Do You Have the Right Fiduciary?

By Tim Kirk, Heyl, Royster, Voelker & Allen


When creating an estate plan, an important decision is who to name as your fiduciary. A fiduciary is a fancy legal term for the person who will take care of your property for you if you are unable to do it yourself, such as an agent under a property power of attorney, the trustee of a trust, or the executor of an estate. Your first instinct might be to name one of your children as a fiduciary. Most of our clients do just that. But, if none of your children have the required financial skills, or if you want to avoid conflict among your children, that might not be the best option.

When naming a fiduciary, it is important to be able to trust the individual, which is why people often name one or more of their children as their fiduciaries. However, problems can arise when a parent names one or more of their children as a fiduciary. Your children may not be the best fiduciary for several reasons:


  • A child may not have the financial and bookkeeping skills that are required;
  • It may be hard for a child to be completely objective when making decisions;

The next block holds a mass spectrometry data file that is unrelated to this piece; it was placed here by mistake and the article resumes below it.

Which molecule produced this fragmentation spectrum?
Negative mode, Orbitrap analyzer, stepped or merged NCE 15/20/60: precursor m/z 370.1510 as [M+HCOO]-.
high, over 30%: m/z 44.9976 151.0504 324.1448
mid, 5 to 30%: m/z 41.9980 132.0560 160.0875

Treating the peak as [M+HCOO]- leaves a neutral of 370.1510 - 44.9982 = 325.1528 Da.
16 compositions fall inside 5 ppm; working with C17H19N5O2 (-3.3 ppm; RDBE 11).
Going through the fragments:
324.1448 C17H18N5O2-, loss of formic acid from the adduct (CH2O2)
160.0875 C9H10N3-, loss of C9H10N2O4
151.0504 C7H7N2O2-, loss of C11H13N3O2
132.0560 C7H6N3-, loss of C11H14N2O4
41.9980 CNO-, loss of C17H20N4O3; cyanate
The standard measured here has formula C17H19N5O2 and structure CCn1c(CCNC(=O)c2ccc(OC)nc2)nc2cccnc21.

• Children may disagree over many things, including the selling of assets, the division of personal property, and the timing of distributions; and
  • Children often don’t communicate with each other well.


When children are named as a fiduciary, problems often arise between family members. Also, many times your children already have very busy lives and they simply don’t have the time to serve as your fiduciary.

An alternative is to hire a professional fiduciary. A professional fiduciary can be a bank with trust powers or a trust company. The attorney who is drafting your estate planning documents can recommend a good professional fiduciary in your area. A professional fiduciary will charge a fee, but it is our experience that the fees are reasonable and well-earned. In addition, because a professional is experienced in managing money and property, your assets are more likely to increase under the professional’s guidance.

To ensure that your family has some oversight with a professional fiduciary, you can include a provision in your estate planning documents that allows one or more family members to replace the fiduciary if they feel the professional is not doing a good job. This will allow your family to be able to make sure the fiduciary is performing properly without having the burden of acting as the fiduciary.

An experienced elder law attorney can help you make sure that you name the right fiduciary for your estate plan and for your family.


For more information, you may reach Tim at Heyl, Royster, Voelker & Allen, 300 Hamilton Blvd., Peoria, IL 61601, or call (309) 676-0400.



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